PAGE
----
Part of Yisro’s mission in this world was to atone for Kayin’s sin of killing Hevel, which he did in several ways. He gave his daughter in marriage to a gilgul of Hevel, Moshe, which gave Hevel the descendants that were denied him through his murder (Bereishis 4:10). The sacrifice offered by Kayin did not find favor in Hashem’s eyes (Bereishis 4:5), so Yisro corrected this by bringing proper sacrifices to Hashem (18:12), which were enjoyed not just by him, but also by Aharon and the elders of the generation.
Finally, the Chida writes that while the Torah doesn’t recount the final conversation between Kayin and Hevel prior to the murder, the Targum Yonason ben Uziel (Bereishis 4:8) records that part of it was Kayin’s blasphemous claim that there is no Divine judge or system of justice regarding our actions in this world. His gilgul Yisro rectified this by suggesting to Moshe (18:19-23) the concept of establishing a proper system of courts and judges.
V’shaftu es ha’am b’kol eis v’haya kol hadavar hagadol yaviu eilecha (18:22)
V’shaftu es ha’am b’kol eis es hadavar hakashe y’viun el Moshe (18:26)
When Yisro observed Moshe sitting in judgment from the morning until the evening, he commented that the current arrangement was problematic and would wear Moshe out over time. He advised Moshe to appoint judges to assist him so that he wouldn’t have to spend his entire day sitting in judgment.
Recognizing that these judges wouldn’t be as capable as Moshe and would inevitably need his assistance, Yisro added that these judges should come to Moshe for his judgment on any “davar gadol” – major matter. However, it is interesting to note that the Torah records that Moshe subtly deviated from Yisro’s instructions, as he instituted a system in which the judges brought to him any “davar kashe” – difficult matter. Why did Moshe stray from Yisro’s recommendation, and what was the deeper underlying difference between their two approaches?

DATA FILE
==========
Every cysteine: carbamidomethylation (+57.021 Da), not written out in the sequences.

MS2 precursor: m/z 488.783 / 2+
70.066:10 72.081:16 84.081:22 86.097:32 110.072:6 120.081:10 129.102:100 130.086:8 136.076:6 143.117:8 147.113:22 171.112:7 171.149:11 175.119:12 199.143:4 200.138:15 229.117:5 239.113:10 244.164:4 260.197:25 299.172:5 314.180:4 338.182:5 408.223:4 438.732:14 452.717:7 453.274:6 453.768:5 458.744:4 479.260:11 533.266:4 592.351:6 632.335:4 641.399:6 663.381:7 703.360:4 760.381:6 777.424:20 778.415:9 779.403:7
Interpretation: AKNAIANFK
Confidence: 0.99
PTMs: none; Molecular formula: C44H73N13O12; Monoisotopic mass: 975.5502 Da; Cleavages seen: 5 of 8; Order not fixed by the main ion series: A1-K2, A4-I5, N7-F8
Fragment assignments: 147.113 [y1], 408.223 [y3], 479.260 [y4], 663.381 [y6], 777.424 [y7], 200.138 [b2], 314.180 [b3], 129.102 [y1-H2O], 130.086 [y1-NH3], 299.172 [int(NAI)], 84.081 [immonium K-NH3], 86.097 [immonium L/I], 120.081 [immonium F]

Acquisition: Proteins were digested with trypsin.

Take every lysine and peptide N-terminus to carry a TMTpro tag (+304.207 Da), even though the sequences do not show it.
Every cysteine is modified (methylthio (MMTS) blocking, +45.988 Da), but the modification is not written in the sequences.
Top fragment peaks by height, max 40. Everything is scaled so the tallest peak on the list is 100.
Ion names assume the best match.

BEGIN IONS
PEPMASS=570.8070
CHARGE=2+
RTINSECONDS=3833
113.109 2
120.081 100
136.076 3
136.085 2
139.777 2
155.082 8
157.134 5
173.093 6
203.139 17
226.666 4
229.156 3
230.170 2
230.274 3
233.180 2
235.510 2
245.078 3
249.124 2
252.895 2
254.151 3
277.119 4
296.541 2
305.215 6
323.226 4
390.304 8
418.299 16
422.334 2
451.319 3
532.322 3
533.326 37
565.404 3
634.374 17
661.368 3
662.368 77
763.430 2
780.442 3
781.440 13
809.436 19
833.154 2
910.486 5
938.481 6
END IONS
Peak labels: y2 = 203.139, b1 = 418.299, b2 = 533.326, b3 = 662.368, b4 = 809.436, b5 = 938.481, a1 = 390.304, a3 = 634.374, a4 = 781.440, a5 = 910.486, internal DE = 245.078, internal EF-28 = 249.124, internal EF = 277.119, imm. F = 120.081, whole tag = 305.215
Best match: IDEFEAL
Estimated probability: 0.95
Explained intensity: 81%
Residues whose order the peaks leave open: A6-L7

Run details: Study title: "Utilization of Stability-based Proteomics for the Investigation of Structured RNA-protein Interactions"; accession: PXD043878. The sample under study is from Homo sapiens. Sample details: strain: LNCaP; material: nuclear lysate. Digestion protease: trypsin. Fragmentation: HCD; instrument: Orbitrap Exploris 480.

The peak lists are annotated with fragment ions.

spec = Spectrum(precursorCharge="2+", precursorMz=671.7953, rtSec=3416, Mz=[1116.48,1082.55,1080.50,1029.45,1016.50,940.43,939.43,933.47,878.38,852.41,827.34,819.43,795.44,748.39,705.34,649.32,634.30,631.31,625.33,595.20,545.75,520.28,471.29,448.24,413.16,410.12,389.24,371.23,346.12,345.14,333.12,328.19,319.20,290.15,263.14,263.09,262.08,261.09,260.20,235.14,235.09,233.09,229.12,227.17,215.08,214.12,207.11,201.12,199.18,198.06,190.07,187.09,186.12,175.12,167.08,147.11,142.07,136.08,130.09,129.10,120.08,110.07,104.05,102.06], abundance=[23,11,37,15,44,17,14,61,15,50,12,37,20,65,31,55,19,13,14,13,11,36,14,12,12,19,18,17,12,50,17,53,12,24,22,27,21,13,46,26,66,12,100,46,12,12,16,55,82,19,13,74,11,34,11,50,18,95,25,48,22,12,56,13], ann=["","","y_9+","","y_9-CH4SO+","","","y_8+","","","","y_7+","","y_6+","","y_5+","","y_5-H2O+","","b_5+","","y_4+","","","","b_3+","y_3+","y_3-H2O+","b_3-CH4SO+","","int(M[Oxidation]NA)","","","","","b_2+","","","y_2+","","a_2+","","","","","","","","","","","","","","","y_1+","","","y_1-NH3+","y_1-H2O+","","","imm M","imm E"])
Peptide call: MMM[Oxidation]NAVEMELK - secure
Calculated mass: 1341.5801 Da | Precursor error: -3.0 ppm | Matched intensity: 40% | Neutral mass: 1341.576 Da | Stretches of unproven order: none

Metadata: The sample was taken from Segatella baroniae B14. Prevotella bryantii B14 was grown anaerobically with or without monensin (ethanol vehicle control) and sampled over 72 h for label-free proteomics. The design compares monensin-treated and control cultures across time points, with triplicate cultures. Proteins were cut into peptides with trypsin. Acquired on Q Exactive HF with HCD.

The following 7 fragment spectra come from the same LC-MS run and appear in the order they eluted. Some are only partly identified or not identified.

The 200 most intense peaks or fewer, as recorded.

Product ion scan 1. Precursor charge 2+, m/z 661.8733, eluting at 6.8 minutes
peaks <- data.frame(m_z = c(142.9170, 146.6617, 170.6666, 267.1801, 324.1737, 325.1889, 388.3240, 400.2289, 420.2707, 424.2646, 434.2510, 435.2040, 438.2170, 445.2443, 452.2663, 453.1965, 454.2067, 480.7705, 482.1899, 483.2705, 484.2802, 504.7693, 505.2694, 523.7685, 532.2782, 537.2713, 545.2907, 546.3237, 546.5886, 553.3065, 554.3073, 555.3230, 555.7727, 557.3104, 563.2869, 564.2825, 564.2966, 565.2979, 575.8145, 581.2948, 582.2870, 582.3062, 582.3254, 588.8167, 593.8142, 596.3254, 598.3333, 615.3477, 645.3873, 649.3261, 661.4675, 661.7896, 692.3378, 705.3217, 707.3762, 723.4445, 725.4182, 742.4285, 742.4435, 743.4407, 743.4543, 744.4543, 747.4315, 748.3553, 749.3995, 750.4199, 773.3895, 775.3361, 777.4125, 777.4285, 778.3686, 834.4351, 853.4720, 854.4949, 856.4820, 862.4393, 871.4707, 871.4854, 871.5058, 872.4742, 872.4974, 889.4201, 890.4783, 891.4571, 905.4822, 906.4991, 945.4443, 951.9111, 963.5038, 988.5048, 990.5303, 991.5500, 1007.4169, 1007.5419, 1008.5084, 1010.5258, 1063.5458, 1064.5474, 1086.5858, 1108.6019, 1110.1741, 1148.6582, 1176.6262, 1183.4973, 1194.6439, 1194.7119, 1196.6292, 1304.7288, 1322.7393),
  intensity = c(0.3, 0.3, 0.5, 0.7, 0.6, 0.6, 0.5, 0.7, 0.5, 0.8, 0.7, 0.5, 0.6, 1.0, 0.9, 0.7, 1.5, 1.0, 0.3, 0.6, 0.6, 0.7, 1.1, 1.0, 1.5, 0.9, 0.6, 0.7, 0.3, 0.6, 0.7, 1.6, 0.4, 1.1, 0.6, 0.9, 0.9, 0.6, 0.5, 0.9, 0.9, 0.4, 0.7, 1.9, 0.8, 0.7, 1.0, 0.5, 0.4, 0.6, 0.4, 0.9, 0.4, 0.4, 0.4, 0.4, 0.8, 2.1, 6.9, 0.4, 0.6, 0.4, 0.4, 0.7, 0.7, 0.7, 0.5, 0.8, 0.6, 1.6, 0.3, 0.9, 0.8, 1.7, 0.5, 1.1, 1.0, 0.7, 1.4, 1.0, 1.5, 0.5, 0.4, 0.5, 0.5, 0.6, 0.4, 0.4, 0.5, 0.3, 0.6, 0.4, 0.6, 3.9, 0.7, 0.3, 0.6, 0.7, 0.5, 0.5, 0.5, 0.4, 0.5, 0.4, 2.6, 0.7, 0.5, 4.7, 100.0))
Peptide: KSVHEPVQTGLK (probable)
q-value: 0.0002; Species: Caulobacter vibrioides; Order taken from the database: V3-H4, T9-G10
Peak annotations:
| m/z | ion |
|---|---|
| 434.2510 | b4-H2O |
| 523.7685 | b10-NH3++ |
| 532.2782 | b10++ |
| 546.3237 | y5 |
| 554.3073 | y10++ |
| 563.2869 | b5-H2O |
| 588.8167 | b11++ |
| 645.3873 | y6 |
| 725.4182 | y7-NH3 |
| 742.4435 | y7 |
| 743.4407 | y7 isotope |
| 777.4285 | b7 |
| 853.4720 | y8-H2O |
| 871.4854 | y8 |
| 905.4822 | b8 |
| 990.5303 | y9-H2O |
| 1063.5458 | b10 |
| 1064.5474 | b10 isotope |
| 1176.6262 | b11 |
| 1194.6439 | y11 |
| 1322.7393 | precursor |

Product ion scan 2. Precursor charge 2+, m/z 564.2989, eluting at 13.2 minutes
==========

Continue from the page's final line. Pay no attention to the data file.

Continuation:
Rav Chaim Berlin explains that Yisro judged the value and importance of a court case by the amount of money at stake. As such, he advised Moshe that only cases involving large sums of money were worthy of his time and consideration. Moshe, however, understood that the Torah’s goal is to promote justice and therefore assigns the same significance to a case involving millions of dollars as it does to one involving only a few cents. In his eyes, the primary determinant of a case deserving of his valuable time and expertise was one which was difficult for the lower judges to resolve.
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Parsha Points to Ponder (and sources which discuss them):
1) The Gemora in Shabbos (88a) teaches that when the Jewish people were encamped at the foot of Mount Sinai, Hashem lifted the mountain above them like a barrel and threatened them that if they won’t accept the Torah, there will be your burial place. If Hashem’s intention was to frighten them so that they would accept the Torah, why did He transform the mountain into a barrel, which isn’t particularly scary, instead of simply picking it up and leaving it looming over their heads like the scary mountain that it already was? (V’HaIsh Moshe)
2) Rashi writes (20:8) that regarding Shabbos, Hashem said both the positive commandment of “zachor” – remember – and the negative mitzvah of “shamor” – safeguard – at the same time. What was written in the Luchos (Tablets)? (Ibn Ezra 20:1, Ramban 20:8, Rashi Sanhedrin 56b, Shu”t Radvaz 3:549, HaEmek Davar Devorim 5:19, Emes L’Yaakov Devorim 5:12)
3) Is the obligation to honor one’s parents (20:12) considered a mitzvah between man and Hashem or a mitzvah between man and his fellow man? (Ramban, Minchas Chinuch 33:3, Shu”t Maharam Schick Yoreh Deah 218, Birkas Shmuel Yevamos 3:3, Chavatzeles HaSharon)
4) The last of the 10 Commandments is the prohibition (20:14) against coveting another person’s possessions. Is it forbidden to be jealous of another person’s money, or only his possessions? (Nesivos Rabboseinu)
© 2010 by Oizer Alport